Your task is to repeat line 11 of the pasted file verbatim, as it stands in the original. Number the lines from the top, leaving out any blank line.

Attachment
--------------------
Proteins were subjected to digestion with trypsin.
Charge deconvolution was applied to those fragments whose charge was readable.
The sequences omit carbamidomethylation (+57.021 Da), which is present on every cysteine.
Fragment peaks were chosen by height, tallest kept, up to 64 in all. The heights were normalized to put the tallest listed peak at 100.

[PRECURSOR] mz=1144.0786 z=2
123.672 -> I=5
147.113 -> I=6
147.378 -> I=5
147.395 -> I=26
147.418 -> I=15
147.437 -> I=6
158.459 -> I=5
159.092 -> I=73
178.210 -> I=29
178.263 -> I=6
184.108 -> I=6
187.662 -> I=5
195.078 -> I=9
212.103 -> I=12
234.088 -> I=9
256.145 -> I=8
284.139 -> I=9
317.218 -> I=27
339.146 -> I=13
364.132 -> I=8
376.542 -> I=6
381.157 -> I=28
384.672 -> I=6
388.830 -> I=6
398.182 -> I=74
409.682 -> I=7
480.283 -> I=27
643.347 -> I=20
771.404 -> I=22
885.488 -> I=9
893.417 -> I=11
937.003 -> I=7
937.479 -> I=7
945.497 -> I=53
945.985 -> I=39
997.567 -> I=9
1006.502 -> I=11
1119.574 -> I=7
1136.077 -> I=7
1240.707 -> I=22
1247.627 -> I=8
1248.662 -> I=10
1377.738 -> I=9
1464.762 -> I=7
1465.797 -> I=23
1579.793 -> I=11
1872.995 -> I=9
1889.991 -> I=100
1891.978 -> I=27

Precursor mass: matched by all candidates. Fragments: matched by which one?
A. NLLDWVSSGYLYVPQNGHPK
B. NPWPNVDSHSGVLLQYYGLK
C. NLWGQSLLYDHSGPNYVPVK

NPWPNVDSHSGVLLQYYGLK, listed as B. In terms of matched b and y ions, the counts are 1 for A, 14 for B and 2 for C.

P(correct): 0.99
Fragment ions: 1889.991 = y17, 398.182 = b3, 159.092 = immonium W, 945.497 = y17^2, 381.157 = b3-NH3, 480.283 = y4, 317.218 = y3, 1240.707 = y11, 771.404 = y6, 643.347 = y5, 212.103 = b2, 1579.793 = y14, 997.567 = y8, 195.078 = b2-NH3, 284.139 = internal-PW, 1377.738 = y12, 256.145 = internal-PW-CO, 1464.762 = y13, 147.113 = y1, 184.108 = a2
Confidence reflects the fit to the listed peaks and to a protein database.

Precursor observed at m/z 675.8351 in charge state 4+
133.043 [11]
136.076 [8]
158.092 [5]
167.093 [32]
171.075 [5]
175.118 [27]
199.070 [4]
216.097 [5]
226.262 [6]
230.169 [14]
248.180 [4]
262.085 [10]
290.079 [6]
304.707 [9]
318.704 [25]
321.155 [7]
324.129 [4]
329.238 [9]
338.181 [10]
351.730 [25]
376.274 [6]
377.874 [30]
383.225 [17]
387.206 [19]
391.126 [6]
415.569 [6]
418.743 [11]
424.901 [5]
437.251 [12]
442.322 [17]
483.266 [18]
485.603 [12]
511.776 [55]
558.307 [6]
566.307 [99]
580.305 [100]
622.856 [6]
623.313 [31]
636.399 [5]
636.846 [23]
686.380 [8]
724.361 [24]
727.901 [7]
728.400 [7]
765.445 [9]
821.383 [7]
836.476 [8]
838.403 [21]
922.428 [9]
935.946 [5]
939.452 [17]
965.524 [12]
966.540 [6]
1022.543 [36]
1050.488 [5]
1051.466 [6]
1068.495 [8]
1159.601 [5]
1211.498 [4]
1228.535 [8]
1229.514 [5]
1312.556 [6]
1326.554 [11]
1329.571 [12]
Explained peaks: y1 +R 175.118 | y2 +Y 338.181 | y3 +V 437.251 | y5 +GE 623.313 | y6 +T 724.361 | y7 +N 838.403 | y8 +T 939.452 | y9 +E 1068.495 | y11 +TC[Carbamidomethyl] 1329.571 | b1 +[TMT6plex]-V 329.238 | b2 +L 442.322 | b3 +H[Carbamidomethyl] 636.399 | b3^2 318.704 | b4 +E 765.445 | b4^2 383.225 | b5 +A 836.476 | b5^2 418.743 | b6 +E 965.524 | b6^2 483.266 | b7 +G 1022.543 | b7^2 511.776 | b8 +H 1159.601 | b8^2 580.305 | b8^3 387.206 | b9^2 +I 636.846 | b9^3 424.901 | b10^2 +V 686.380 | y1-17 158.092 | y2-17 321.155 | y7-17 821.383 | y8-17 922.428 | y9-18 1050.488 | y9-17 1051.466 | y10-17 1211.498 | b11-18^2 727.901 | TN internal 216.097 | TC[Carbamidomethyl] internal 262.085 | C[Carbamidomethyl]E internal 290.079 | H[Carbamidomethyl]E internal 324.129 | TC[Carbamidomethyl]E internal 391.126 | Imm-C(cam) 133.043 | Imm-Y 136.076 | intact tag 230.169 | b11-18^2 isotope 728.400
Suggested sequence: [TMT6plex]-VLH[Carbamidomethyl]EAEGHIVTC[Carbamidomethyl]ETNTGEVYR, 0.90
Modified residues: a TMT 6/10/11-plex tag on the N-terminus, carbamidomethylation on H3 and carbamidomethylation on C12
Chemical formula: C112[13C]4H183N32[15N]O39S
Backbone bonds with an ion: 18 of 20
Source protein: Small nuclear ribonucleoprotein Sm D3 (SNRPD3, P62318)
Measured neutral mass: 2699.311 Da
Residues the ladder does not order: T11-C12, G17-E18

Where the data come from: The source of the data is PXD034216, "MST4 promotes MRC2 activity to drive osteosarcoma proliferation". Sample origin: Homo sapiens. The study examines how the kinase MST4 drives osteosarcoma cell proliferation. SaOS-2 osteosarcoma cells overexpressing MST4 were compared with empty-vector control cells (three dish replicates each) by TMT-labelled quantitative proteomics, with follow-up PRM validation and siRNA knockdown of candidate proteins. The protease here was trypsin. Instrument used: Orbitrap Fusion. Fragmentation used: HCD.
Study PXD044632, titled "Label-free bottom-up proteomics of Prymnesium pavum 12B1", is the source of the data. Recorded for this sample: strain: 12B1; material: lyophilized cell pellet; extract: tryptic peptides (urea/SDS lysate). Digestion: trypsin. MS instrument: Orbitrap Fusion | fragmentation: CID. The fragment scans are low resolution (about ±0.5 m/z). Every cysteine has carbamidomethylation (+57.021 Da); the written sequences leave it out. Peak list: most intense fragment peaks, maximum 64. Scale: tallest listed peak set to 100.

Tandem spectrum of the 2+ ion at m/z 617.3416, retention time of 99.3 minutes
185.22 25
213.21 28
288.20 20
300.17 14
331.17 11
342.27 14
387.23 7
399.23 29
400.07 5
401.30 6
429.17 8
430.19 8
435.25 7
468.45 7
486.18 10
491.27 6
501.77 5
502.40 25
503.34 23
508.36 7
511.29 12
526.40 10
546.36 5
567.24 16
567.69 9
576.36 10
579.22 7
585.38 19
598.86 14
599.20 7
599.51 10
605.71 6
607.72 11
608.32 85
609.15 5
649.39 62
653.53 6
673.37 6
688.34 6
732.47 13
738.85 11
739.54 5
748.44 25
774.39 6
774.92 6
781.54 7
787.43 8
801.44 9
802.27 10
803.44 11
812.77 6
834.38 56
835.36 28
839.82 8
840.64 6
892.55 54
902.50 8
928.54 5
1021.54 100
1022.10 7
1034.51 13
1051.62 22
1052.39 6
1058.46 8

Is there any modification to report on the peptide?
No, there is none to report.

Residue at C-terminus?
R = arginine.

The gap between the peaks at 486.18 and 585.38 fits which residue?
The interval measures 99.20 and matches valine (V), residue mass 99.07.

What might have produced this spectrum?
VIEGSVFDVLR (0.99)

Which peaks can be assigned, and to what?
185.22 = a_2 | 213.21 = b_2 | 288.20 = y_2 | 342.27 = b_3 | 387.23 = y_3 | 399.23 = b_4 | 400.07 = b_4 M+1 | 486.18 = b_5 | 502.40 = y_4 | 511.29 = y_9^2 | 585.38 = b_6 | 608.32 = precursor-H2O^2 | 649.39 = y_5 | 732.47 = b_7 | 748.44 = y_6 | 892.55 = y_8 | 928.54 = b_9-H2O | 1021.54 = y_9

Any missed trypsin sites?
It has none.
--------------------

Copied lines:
147.437 -> I=6